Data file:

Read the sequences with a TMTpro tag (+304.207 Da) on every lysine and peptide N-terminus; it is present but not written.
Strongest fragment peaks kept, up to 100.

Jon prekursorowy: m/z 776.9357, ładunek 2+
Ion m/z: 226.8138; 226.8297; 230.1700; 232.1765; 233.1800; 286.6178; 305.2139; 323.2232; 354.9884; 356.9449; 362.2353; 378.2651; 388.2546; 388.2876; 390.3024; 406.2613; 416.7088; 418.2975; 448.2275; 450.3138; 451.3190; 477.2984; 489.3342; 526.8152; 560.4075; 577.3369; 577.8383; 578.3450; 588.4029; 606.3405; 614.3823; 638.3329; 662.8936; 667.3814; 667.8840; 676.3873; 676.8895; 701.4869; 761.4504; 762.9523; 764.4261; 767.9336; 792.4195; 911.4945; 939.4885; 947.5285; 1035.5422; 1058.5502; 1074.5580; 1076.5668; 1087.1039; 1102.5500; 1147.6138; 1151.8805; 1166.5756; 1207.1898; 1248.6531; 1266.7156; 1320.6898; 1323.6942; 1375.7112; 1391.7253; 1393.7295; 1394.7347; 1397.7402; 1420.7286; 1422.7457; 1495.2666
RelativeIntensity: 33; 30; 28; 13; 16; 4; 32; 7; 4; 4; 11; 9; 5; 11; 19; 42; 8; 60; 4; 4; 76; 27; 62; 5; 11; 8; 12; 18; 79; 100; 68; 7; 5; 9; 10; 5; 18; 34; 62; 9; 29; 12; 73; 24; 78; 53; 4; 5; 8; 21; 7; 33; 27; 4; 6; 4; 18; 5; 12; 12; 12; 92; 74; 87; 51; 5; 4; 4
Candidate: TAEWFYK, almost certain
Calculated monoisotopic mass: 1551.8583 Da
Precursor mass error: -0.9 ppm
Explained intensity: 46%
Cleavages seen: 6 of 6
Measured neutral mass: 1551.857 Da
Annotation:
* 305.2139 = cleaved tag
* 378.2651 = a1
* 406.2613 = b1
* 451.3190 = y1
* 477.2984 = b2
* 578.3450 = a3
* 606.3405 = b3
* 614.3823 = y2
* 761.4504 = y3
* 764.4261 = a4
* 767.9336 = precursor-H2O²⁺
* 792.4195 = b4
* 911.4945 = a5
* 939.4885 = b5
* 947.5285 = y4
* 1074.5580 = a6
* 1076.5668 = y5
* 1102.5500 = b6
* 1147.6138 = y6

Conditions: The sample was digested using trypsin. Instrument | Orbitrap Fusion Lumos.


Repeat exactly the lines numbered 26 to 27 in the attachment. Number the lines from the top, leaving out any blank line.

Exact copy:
* 939.4885 = b5
* 947.5285 = y4